Canada’s housing industry is more important than ever as a driver of the Canadian economy, and luckily it is on solid footing. Those are two conclusions we reached here at Royal LePage, after taking a good look at the data contained in the National Balance Sheet Accounts recently released by Statistics Canada.
The National Balance Sheet Accounts are a sweeping look at the sum of Canadians’ incomes, assets and debts. When we talk about assets, real estate has, of course, always been a key component, generally representing the biggest and most important holding of Canadians. What we are seeing now, though, is that housing wealth is becoming increasingly important on a relative basis.
Fifteen years ago, in the second quarter of 2000, the ratio of the value of real estate holdings to personal disposable income was about 225. That means that on a national basis, Canadians had 2.5 times their disposable incomes in real estate holdings. That ratio is now up sharply. By the second quarter of 2010, it had grown to 3.24 times, and by the second quarter of 2015 we were up to 3.62 times.
That the relative value of real estate keeps going higher is arguably an important factor in Canadians’ confidence about their financial situations. In turn, that makes it more likely that they spend money on their homes, and on everything else as well. Economists call it the ‘‘wealth’’ effect: if you feel rich because your house (or some other asset) is rising in value, you are going to feel better about spending money in general.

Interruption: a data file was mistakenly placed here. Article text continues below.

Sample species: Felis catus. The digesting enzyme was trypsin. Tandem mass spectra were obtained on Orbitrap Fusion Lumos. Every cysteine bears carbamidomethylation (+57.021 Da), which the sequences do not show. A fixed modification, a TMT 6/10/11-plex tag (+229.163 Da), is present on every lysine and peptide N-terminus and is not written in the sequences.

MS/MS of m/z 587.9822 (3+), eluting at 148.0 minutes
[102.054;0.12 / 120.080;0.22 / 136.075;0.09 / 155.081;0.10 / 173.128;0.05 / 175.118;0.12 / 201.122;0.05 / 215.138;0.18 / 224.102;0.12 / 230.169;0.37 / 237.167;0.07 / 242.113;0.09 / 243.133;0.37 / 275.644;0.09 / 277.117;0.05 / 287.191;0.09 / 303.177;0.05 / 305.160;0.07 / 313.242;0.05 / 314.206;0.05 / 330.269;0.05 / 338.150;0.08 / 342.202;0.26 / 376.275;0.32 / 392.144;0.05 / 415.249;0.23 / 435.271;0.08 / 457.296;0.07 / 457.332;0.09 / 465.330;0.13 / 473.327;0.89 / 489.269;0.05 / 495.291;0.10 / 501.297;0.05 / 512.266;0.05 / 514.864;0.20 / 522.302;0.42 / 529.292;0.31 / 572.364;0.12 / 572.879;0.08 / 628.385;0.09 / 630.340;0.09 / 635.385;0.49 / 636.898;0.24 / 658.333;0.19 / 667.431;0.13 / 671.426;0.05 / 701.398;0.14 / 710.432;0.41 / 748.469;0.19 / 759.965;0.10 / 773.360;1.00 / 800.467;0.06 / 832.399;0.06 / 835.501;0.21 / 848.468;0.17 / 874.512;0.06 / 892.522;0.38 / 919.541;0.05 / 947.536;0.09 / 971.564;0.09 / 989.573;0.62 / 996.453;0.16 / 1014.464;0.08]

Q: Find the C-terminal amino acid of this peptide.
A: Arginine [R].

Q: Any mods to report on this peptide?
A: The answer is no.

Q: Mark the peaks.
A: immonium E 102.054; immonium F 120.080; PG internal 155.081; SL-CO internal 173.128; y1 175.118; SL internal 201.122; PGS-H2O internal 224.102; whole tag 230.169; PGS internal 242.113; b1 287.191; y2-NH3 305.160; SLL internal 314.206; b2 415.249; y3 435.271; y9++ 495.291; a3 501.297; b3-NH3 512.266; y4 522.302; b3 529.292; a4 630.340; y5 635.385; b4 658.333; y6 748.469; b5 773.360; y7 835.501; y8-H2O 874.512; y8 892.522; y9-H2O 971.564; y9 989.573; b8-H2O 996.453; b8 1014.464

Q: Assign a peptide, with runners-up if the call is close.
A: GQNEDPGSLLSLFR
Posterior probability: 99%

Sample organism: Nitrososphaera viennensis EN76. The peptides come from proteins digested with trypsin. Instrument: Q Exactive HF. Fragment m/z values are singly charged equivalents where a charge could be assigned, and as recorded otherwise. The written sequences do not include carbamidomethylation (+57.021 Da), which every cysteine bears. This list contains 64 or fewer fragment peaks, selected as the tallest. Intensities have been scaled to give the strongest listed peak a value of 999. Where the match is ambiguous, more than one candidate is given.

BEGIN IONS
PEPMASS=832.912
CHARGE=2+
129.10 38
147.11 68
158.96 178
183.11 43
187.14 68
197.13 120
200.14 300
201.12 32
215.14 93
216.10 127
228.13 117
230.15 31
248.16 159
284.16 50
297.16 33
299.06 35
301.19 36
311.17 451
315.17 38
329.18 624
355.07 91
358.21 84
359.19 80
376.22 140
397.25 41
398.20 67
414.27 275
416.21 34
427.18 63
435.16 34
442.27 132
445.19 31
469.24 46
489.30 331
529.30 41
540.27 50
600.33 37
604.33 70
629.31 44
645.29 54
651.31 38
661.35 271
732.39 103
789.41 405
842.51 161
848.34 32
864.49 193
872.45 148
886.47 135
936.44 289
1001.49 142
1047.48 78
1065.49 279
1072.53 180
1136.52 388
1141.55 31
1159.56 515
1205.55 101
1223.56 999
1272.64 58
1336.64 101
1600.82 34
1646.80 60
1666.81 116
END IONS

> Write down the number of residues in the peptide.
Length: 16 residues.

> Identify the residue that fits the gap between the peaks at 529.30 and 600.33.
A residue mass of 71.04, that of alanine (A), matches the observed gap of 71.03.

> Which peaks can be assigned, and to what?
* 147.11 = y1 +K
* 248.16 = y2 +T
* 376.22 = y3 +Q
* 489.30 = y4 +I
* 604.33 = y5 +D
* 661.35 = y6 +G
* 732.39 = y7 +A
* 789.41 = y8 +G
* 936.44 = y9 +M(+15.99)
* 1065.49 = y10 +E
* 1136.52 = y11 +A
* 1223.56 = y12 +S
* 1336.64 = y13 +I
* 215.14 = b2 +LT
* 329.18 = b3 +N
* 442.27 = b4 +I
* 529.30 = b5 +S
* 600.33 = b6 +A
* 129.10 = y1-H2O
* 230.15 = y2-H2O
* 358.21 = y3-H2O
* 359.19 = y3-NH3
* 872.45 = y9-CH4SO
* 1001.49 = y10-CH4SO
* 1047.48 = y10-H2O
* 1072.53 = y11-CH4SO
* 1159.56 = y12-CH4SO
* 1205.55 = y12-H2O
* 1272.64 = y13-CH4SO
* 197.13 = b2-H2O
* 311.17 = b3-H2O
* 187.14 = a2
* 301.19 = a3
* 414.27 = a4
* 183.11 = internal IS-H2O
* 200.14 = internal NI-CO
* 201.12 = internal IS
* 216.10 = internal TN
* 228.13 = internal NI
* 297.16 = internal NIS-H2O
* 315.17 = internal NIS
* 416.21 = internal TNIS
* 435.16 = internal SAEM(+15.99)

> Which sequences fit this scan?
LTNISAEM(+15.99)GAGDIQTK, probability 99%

Of course, the importance of real estate might be an issue if the market was deemed to be unstable. However, another indicator we gleaned from the Balance Sheet Accounts speaks to its stability. The Ratio of ‘Owners’ Equity to Real Estate’ is a measure of how much of real estate holdings in Canada are actual equity as opposed to debt. In the second quarter of this year, this indicator was at a reasonable 70.43 per cent, which is more or less where it has been in Canada for decades. That suggests that even if Canadians have been taking on larger mortgages or borrowing against their homes, those liabilities have been offset by a rise in the real estate market.
It is a big contrast to the situation in the United States. Looking at the parallel measure for the U.S., it is clear that starting around 2006, the ratio of Owners’ Equity to Real Estate started to plunge as Americans pulled money out of their homes. Although that did not impact households’ financial stability too much when the market was rising, once the value of those homes started to plummet the ratio did as well, hitting its lowest point around 2010. In more recent quarters we have seen a reversal almost to the historical norm, which does suggest that the U.S. housing market is on more stable footing that it has been in several years. Still, it is worth noting that Canadians have always had — and continue to have — a much higher equity position in real estate than Americans. That is a reassuring signal about the health of our real estate market.
As real estate becomes a bigger part of the Canadian economy, its stability becomes more important than ever before. Any change or disruption in the housing market is going to impact spending decisions and the broader economy almost immediately. That’s why we continue to monitor a very broad range of data to understand the health of the sector. And, it’s also why we continue to be reassured that both housing and the Canadian economy are on stable ground.